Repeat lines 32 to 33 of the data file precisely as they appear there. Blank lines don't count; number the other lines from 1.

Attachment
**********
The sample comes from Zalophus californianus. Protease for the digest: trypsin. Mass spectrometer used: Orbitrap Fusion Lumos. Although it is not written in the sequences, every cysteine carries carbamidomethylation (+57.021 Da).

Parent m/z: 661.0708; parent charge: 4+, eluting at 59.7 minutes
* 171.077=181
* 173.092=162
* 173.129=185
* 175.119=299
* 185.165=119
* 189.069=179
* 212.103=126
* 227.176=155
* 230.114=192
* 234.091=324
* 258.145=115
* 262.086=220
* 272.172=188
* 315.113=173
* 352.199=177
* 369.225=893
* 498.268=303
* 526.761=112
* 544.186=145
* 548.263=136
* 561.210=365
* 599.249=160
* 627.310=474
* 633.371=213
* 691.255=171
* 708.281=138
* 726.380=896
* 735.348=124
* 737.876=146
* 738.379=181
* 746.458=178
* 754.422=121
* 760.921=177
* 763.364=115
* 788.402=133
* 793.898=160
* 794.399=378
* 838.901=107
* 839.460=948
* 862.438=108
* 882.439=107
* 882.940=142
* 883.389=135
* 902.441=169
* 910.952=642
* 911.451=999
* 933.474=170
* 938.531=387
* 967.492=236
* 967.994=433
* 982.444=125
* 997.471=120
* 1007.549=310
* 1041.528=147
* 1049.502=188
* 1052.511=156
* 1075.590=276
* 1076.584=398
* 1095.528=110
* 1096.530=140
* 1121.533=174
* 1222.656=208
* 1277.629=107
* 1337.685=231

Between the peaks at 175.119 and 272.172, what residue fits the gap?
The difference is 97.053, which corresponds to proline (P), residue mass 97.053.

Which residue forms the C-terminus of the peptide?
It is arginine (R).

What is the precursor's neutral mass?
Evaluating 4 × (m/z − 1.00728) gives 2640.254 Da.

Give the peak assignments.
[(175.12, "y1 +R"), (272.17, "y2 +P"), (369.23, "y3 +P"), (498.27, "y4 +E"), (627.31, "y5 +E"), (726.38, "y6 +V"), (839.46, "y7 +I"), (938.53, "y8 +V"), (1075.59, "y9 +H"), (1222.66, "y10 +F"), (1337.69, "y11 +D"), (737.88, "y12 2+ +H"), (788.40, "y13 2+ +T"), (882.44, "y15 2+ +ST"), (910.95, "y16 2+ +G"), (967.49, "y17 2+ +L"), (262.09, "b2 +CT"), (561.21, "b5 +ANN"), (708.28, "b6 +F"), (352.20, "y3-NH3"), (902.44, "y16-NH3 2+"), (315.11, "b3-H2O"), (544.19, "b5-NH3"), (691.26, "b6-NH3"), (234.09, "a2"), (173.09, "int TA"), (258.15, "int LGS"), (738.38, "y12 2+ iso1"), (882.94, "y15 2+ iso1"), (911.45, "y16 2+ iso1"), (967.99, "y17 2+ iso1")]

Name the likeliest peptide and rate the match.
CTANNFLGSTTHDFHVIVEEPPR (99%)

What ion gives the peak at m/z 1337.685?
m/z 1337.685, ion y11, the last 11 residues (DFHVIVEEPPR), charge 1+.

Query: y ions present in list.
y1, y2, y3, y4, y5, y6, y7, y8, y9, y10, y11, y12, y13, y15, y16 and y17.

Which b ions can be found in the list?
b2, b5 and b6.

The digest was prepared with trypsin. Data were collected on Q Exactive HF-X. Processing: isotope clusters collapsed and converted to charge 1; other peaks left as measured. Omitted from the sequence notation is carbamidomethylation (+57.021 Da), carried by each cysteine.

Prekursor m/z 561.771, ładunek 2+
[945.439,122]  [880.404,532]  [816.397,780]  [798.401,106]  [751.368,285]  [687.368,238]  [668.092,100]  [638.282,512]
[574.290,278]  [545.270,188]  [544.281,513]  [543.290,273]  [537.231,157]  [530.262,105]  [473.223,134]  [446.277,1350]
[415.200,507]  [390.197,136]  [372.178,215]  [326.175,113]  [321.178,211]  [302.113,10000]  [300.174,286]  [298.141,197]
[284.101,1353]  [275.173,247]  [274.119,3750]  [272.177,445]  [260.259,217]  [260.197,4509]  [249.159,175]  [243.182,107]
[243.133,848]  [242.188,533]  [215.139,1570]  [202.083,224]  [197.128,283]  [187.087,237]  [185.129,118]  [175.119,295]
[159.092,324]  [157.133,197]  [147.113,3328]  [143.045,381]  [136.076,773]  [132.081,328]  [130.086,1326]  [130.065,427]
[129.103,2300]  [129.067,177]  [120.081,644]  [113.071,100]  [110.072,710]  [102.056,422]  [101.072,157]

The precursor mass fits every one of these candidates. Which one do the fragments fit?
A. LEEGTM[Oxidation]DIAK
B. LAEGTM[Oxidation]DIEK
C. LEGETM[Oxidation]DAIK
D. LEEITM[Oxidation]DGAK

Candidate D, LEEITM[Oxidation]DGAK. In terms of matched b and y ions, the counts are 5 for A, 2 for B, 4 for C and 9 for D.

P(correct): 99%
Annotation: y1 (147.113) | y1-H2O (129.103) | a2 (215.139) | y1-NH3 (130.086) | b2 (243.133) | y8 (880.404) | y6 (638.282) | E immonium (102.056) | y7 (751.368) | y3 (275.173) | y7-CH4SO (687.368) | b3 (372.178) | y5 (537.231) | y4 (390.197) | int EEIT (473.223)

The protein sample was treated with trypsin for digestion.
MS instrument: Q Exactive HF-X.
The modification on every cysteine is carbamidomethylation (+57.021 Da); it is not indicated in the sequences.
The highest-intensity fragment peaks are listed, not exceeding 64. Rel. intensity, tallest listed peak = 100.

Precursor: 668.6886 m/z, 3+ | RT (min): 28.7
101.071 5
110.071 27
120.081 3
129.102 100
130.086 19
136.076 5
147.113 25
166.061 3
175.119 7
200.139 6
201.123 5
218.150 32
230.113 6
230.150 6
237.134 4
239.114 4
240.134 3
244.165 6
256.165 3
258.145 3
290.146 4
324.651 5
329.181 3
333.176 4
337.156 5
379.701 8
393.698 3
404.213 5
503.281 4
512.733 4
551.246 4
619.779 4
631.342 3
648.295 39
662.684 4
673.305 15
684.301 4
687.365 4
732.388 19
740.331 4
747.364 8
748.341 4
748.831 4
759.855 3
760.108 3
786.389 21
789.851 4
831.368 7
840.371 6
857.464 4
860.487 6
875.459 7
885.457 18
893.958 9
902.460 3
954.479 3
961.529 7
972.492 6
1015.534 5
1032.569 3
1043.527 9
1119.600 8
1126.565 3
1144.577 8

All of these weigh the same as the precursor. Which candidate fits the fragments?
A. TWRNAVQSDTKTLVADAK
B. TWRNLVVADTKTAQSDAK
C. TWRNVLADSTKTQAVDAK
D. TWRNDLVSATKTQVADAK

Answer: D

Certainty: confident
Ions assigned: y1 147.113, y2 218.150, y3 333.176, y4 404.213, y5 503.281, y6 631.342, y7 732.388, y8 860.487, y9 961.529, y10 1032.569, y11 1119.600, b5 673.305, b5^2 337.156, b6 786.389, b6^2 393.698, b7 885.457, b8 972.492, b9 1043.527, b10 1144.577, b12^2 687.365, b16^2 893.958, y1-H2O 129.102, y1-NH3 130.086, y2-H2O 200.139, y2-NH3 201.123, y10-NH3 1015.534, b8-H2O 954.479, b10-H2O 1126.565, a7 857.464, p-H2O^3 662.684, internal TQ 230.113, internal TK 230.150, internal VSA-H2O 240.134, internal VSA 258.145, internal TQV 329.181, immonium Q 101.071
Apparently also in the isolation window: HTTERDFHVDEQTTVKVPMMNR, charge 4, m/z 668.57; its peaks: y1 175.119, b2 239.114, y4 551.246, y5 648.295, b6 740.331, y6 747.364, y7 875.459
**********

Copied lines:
* 738.379=181
* 746.458=178